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Infosys to hire 10,000 US workers

Indian IT major Infosys to hire 10,000 US locals in their company over the next two years.

They will also set up four technology and innovation hubs inorder to cope up with the visa related issues.

With this new centres being set up and new hires they will also focus in enhancing its play in new technology areas like artificial intelligence (AI), machine learning, user experience, cloud and big data.

Vishal Sikka, CEO of Infosys said that the first hub, which will open in Indiana in August this year, will create 2,000 jobs by 2021 for American workers.

The location of the other three centres will be decided over the next few months. These hubs will not only train people on technology and innovation but also help in working closely with clients in key industries like financial services, manufacturing, healthcare, retail and energy.

The North American market accounted for over 60 per cent of Infosys’ $10.2 billion revenue in the 2016-17 fiscal.

Sikka, however, said these steps were not being taken just to mitigate the impact of stricter visa norms in the US.

He said over the last three years, there has been an increase in the use of new technologies like AI and virtual reality and even the traditional projects are becoming highly automated.

“As work becomes more next-gen, you need a more healthier mix of global and local talent and so, you need to re-think the traditional, what has historically been called ‘global delivery model’ and bring in a lot more talent locally,” he added.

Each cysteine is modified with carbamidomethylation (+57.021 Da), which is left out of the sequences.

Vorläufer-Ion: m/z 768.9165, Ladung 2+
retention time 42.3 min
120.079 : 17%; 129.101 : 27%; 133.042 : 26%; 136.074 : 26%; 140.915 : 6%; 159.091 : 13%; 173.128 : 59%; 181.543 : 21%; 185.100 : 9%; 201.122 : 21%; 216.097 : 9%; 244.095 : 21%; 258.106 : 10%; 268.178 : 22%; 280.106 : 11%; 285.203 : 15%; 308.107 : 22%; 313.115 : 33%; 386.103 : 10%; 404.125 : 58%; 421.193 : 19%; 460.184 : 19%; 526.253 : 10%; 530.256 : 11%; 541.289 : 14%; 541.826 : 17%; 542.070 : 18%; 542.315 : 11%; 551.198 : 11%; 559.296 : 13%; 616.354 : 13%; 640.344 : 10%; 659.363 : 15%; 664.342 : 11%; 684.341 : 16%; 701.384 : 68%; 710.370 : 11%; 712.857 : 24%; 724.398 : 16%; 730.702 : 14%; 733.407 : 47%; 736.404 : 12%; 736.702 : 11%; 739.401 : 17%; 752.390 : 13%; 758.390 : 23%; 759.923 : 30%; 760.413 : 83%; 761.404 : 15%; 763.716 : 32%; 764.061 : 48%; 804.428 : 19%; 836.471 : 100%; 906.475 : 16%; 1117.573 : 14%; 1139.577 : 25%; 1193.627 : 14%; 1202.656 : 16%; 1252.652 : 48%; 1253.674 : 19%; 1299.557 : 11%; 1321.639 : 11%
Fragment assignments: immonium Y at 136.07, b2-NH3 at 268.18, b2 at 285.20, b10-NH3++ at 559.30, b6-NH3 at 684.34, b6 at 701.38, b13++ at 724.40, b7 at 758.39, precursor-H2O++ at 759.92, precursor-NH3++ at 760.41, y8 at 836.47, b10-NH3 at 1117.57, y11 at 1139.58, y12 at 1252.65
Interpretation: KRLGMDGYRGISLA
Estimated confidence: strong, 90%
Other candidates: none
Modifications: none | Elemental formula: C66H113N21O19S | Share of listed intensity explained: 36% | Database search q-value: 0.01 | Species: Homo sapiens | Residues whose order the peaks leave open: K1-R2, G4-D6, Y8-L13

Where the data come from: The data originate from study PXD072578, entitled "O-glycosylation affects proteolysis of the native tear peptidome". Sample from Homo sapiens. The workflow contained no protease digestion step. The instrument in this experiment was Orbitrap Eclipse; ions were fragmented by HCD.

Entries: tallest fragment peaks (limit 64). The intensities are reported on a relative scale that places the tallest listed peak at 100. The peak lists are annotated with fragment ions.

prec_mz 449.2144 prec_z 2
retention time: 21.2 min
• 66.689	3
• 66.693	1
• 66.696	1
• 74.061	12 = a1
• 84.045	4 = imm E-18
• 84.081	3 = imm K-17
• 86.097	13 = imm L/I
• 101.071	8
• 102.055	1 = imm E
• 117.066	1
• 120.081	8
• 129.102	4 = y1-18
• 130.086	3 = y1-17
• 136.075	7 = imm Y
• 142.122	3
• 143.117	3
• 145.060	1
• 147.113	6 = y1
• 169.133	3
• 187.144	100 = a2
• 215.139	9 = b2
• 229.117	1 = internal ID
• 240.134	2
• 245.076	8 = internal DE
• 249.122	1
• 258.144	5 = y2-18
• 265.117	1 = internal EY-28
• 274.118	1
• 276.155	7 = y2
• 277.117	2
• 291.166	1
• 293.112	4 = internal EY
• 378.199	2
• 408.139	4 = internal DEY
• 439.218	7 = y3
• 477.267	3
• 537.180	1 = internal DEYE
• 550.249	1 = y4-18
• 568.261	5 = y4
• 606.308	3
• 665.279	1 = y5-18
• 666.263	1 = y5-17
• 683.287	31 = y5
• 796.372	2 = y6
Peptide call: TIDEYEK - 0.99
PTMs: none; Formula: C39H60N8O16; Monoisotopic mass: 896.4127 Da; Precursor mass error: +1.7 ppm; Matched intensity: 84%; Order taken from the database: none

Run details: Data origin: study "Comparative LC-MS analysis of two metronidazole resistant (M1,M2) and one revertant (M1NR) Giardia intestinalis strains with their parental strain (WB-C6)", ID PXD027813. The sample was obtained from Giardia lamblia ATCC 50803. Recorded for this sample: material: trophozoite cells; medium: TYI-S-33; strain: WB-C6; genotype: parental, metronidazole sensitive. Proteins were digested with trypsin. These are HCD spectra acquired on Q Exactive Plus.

Over the past few weeks, there has been a growing sentiment of protectionism across various markets, including the US, that are seeking to safeguard jobs for locals and raising the bar for foreign workers.

The US had also accused Infosys and its larger rival, Tata Consultancy Services, of “unfairly” cornering the lion’s share of the H-1B work visas by putting extra tickets in the lottery system. Every year, the US grants 65,000 H-1B visas while another 20,000 are set aside for those with US advanced degrees.

In IT firms’ defence, industry body Nasscom had said these two companies accounted for only 7,504 — 8.8 per cent — of the approved H-1B visas in 2014-15. At the end of March 2017, Infosys had over 2 lakh people on its payroll. Tech companies use work permits like H-1B visa (in the US) to send engineers to work on client sites.

The tightening of visa norms not only pushes up operational costs for these tech firms but also makes movement of skilled workforce difficult. These companies are now adjusting their business models to reduce their dependence on visas and hiring more locals overseas instead.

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